In today’s technology-integrated world, computers and phones are everywhere, connecting people worldwide through the internet. Since the internet and computer devices became widespread, many words related to the internet have been coined. However, if you’re unfamiliar with these terms, you might get lost when writing or talking about them. Here’s a list of words to help you expand your internet vocabulary and boost your technological confidence.
A computer network is when two or more computers connect to each other to share files and information. Since the internet is one giant computer network, you’ll hear this term a lot.
Smaller computer networks can be established anywhere several PCs are in a small area. These close-together connections are called Local Area Networks, or LANs. Most LANs are accomplished by physically linking computers with ethernet cables. However, they can also be formed wirelessly using radio technology, although the connection will be slower.
Web pages are individual sections that make up most websites you can visit. Each one is a document file that contains code that internet browsers convert into visual content you can understand. They’re filled with content made up of text and media like pictures or videos.
Navigating between pages is done through links. Links are clickable elements that tell your browser to go to a specific page. You can find these links in buttons or inserted into excerpts of text.
Electronic Mail (Email)
Email is an essential part of communication in modern-day life. Emails are digital letters that are sent and stored online. It’s handy for sending messages in an instant, even if the recipient is miles away. They also allow one message to be sent to multiple people simultaneously.
To send and receive email, you must have an email address. An email address is an account on an email service’s site that functions as an online mailbox. Without one, emails addressed to you won’t have anywhere to be delivered and fail to send.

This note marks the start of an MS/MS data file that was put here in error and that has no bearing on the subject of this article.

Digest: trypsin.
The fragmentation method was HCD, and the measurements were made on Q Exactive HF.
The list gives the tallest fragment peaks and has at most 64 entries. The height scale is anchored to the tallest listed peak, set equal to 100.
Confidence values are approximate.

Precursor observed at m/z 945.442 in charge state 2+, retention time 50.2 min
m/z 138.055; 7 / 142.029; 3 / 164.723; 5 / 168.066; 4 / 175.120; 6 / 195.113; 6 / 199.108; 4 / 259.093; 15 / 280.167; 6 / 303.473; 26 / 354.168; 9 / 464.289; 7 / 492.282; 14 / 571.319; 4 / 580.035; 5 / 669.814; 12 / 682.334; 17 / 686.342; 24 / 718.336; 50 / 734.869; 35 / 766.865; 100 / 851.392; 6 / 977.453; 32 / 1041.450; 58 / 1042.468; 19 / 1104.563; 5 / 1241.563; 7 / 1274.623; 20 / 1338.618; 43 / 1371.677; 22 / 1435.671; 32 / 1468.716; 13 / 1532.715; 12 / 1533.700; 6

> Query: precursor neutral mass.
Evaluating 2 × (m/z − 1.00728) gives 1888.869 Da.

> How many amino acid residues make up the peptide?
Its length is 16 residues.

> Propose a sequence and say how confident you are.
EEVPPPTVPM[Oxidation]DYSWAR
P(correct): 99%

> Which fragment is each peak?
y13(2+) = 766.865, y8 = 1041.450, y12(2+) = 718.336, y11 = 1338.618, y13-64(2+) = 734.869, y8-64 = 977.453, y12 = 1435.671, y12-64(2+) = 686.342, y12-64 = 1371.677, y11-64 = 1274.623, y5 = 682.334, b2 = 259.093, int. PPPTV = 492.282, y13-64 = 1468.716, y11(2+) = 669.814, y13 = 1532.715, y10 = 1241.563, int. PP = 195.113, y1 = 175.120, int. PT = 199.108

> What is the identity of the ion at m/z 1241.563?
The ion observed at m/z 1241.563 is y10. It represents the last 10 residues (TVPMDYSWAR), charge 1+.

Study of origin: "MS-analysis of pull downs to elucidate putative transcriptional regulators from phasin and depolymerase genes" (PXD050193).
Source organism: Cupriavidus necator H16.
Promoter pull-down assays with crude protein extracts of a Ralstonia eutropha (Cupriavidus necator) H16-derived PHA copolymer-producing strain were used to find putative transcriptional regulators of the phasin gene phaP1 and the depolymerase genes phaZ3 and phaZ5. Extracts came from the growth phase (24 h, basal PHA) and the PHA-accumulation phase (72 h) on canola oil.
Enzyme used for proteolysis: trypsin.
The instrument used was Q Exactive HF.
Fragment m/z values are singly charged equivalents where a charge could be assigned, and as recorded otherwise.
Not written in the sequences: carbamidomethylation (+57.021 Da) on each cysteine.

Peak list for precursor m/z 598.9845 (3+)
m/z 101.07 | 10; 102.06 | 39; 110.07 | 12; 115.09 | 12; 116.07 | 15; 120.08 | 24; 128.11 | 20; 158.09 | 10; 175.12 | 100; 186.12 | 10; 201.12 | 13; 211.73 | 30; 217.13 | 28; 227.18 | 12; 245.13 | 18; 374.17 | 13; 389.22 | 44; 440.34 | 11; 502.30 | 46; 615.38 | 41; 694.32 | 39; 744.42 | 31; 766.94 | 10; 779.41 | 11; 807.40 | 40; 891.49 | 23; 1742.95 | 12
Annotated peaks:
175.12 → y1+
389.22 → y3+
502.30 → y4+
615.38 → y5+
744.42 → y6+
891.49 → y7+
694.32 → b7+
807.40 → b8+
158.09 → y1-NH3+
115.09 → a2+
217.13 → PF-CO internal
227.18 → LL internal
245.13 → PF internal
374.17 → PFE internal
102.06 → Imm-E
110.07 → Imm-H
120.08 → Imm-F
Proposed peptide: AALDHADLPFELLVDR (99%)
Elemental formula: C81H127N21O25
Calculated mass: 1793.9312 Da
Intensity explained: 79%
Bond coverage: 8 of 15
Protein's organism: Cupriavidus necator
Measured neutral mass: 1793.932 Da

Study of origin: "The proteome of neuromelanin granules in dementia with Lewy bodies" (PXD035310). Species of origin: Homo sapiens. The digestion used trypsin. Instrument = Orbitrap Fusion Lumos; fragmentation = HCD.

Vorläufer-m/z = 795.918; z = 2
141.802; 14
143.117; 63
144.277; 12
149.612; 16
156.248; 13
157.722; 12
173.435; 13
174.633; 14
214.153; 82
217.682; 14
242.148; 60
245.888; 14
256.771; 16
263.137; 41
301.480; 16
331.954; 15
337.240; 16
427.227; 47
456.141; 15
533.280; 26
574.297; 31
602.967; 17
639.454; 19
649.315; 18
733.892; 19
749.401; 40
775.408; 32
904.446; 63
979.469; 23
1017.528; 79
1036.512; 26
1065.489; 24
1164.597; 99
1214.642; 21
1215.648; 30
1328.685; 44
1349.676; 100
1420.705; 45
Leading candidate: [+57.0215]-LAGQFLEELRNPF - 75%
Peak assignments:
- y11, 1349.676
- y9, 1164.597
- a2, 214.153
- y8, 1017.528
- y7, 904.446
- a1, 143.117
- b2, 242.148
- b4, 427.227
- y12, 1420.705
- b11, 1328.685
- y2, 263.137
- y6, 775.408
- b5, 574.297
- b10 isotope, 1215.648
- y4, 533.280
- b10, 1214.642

Most email services also allow files to be conveniently attached to messages. Attachments make sending pictures, documents, and short videos to people easier. You can also include website links in an email.
IP is also one of the most popular words related to internet. An IP address is a long line of numbers assigned to every internet-capable device. They allow the internet to identify different devices to communicate with the right ones.
Having an IP address is what allows you to connect to the internet. Without one, the internet won’t recognize your computer or phone as something that can connect to it. If it can’t identify your device, it won’t be able to send or receive data.
Websites also have IP addresses because they’re hosted on servers that connect to the internet and allow people to access their content.
Internet forums are online sites where you can view and participate in long-form conversations. They are different from most websites because forums are dedicated to discussion. They’re also referred to as message boards or discussion boards.
Most forums have a list of categories with subcategories under them. Each subcategory contains threads, which are individual conversations that you can view at any time. Discussions are conducted through posts and continue until they end naturally or stop being updated. Finished conversations may get locked (this means you can’t post a new message or comment), but you can still view them.